Distinguished UWF Professor Part of Election Forecasting Project

Pensacola – Forecasters use many methods to predict the outcomes of presidential elections. But research suggests the most accurate approach is to combine multiple forecasts made with different methods that process different sources of information

That’s what PollyVote does, and its results have been strikingly accurate.

PollyVote launched in 2004. Dr. Alfred G. Cuzán, a distinguished professor in the University of West Florida Department of Government, co-founded the project with Dr. Scott Armstrong, professor of marketing at the Wharton School at the University of Pennsylvania, and Dr. Randy Jones, a professor emeritus of political science at the University of Central Oklahoma. The current leader of the project is Dr. Andreas Graefe, who holds a professorship at Macromedia University, Munich. Also part of the PollyVote team is Mario Haim, a Ph.D. candidate in communication and a trained computer scientist.

“The goal was to demonstrate and estimate the power of combining forecasts for improving forecasting accuracy,” Cuzán said.

PollyVote has correctly predicted the outcomes of each of the last three U.S. presidential elections to within one percentage point, on average. The project’s forecasts rely on voter polls, prediction markets, and the judgment of experts, mostly political scientists. It also incorporates both index and politico-economic models, as well as citizen-expectation surveys in which pollsters ask likely voters who they think will win, not just for whom they plan to vote.

Cuzán spoke at a recent UWF Data Dialogues lecture about the history of and methodology used by PollyVote.

Data Dialogues is an ongoing series of lectures that focuses on data visualizing and analysis in research across disciplines. The UWF Department of Government sponsors the series.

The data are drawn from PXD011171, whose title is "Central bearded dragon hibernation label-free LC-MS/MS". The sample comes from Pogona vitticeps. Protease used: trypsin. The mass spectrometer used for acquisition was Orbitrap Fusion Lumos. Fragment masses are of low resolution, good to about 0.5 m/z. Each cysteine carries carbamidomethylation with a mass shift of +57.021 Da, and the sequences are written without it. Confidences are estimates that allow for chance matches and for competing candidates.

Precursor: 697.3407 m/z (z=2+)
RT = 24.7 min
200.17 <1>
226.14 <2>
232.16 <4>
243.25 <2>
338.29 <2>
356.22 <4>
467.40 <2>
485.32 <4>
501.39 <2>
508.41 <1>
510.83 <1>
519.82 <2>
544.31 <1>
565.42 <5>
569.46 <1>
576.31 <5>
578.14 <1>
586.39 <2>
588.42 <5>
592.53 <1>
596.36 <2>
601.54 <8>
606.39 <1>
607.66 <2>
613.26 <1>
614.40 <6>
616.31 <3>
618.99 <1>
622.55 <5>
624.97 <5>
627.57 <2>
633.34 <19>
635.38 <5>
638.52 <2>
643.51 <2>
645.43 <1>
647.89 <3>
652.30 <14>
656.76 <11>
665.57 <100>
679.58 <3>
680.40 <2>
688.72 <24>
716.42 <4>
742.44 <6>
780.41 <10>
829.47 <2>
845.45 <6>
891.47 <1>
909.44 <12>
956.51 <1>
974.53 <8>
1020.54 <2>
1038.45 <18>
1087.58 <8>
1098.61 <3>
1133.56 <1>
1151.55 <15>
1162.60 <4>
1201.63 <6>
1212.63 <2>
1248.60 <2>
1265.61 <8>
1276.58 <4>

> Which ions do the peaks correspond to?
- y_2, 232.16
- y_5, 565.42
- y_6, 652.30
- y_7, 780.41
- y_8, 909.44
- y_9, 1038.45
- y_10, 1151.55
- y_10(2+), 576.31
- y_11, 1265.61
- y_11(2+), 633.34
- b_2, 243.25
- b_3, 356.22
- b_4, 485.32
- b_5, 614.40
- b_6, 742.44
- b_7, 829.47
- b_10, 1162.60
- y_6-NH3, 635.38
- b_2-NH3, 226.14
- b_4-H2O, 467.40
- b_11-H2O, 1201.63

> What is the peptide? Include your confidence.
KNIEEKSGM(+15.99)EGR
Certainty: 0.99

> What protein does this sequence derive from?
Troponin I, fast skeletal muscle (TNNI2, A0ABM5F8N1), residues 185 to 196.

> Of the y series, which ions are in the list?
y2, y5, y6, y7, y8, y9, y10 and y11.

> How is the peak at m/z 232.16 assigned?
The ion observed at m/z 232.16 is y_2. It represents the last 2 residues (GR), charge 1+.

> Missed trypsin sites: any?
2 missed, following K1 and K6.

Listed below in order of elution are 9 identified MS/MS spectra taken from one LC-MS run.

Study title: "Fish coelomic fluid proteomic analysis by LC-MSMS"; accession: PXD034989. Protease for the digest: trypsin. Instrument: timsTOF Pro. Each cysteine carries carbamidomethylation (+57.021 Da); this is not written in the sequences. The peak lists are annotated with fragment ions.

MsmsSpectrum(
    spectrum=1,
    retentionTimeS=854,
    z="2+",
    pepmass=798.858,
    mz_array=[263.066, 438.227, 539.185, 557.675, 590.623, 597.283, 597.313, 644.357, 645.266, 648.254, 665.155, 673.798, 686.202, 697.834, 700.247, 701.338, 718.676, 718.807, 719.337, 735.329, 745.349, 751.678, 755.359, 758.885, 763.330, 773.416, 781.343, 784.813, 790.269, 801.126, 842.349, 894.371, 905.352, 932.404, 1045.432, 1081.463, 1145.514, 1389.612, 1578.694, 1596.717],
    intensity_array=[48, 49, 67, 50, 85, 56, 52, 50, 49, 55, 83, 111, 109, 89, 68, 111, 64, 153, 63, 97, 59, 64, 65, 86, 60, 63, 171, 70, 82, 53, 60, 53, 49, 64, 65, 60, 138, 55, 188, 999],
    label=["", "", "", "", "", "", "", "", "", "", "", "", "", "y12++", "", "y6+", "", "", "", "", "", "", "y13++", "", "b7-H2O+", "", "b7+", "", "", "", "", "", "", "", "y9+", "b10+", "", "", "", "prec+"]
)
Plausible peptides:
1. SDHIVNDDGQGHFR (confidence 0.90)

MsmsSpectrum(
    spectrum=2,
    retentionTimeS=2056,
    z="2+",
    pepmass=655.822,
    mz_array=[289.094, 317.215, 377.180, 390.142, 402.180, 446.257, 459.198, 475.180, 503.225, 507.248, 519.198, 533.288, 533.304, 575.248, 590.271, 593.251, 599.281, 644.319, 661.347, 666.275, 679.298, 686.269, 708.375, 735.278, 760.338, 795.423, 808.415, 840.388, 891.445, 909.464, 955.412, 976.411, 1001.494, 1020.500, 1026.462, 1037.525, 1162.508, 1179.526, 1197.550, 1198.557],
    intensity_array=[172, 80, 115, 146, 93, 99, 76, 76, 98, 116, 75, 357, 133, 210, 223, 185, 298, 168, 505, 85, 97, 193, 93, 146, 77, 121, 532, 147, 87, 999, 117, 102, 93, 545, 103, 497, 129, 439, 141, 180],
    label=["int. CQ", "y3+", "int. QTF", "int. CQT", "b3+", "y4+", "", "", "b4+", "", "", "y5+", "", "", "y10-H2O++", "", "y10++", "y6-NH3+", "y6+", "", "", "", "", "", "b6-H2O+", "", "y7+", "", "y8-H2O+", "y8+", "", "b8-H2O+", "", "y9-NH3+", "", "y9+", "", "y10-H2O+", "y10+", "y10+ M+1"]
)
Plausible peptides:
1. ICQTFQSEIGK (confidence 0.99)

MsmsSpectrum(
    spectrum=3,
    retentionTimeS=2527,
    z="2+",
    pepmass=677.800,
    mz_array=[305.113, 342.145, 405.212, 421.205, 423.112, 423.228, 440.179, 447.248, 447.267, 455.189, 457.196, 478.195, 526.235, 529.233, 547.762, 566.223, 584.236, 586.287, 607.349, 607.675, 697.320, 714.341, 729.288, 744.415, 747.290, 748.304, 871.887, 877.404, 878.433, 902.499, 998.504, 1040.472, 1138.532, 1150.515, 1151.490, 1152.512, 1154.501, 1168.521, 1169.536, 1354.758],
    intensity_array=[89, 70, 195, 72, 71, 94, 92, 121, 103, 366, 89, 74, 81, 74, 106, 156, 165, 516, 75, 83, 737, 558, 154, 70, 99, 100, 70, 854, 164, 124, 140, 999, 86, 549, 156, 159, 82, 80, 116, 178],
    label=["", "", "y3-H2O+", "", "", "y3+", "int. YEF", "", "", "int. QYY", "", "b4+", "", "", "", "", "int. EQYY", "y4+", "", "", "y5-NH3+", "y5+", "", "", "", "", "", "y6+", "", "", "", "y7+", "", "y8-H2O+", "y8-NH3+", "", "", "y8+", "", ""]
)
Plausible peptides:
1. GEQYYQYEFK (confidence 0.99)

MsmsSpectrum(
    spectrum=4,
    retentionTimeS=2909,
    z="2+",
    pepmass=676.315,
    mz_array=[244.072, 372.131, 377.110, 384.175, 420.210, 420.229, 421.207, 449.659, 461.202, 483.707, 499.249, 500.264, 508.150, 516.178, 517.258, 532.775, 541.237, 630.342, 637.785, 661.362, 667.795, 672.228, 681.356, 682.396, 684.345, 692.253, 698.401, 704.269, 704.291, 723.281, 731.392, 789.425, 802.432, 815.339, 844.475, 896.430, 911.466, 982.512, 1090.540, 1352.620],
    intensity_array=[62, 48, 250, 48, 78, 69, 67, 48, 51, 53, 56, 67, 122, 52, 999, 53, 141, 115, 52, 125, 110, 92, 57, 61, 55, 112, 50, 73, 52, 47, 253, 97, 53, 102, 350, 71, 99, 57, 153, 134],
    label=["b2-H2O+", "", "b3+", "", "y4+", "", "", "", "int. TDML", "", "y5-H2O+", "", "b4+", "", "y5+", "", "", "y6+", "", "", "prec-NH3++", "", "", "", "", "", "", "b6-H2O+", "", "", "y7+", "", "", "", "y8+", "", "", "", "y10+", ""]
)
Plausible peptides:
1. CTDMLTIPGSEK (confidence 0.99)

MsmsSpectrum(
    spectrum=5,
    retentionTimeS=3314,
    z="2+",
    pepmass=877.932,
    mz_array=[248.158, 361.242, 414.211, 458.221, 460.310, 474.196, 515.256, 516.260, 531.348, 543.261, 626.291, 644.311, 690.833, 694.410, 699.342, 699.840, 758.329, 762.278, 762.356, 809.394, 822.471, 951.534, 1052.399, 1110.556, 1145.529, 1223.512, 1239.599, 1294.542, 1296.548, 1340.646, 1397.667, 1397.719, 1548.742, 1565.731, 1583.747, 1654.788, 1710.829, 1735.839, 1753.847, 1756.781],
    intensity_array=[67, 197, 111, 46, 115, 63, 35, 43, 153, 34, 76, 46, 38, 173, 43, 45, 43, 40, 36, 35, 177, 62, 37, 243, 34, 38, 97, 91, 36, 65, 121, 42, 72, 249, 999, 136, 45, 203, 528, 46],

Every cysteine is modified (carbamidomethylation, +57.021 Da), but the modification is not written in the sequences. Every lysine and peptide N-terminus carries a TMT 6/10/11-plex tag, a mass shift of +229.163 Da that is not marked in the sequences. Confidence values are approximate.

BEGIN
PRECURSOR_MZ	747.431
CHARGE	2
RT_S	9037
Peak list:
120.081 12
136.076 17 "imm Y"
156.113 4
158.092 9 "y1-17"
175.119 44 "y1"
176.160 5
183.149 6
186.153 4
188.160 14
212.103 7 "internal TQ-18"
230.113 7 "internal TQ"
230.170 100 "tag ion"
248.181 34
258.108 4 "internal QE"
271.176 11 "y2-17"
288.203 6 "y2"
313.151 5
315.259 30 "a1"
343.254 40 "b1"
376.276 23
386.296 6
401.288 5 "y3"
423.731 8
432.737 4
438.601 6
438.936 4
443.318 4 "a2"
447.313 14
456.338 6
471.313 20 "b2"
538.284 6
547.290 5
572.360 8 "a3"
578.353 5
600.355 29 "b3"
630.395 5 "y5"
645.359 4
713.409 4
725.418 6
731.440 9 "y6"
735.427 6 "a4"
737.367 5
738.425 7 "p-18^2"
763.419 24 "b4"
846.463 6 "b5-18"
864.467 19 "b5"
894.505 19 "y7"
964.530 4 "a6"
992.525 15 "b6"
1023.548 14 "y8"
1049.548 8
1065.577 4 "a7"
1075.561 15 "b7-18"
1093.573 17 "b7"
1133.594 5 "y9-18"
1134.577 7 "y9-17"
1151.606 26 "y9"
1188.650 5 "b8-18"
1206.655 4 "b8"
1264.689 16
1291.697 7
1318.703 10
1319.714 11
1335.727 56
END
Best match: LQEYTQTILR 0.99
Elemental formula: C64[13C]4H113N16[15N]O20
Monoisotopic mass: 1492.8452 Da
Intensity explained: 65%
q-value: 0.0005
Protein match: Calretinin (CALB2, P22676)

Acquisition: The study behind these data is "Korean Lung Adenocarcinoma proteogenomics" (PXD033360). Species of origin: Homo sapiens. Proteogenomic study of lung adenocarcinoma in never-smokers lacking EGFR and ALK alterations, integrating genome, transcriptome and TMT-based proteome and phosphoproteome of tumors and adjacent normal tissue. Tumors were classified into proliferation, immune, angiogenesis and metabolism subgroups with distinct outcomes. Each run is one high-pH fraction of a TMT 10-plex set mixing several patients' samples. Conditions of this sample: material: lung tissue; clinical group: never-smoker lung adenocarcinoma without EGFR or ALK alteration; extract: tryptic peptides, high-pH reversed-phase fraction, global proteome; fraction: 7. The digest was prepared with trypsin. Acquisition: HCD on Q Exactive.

Combining prediction methods is more effective because it uses more information and cancels out the errors of individual forecasts. Each of the forecasting methods used by PollyVote is weighted equally, Cuzán said.

“We average all the forecasts within each method. And then we take the averages obtained within the different methods and average those,” Cuzán said. “So we average the averages.”

For this year’s presidential election, PollyVote has consistently forecast that Democratic nominee Hillary Clinton will defeat the Republican contender Donald Trump. As of Oct. 11, PollyVote forecast Clinton to win 52.9 percent of the popular vote to 47.1 percent for Trump.

PollyVote also predicts this year’s Electoral College outcome, with Clinton forecast to win 347 votes to 191 for Trump.

But no citizen should take these forecasts as an excuse not to vote, Cuzán said.

“If you’re a Hillary fan, don’t get complacent. Go out to vote,” Cuzán said. “If you’re a Trump supporter, don’t despair. Go out to vote. It’s only a forecast.”

Cuzán said performance of the individual forecasting methods that go into the PollyVote projection has varied in different elections.

“On average, citizen forecasts have outperformed all over methods incorporated into the PollyVote,” he said.

In addition to analyzing the relative accuracy of different forecasting methods over time, PollyVote team members also provide links to all publications generated by this project and an archive of replication data for other researchers to use, Cuzán said.